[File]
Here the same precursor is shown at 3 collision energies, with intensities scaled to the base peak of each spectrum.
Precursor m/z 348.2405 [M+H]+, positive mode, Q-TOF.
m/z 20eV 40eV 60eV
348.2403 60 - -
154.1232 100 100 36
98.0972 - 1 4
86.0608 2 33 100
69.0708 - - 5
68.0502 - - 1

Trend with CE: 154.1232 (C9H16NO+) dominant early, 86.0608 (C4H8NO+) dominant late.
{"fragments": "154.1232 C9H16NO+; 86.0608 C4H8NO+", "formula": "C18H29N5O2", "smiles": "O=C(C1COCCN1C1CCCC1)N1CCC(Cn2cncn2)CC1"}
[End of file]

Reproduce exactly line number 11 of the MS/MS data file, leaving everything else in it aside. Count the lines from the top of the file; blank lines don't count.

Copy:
{"fragments": "154.1232 C9H16NO+; 86.0608 C4H8NO+", "formula": "C18H29N5O2", "smiles": "O=C(C1COCCN1C1CCCC1)N1CCC(Cn2cncn2)CC1"}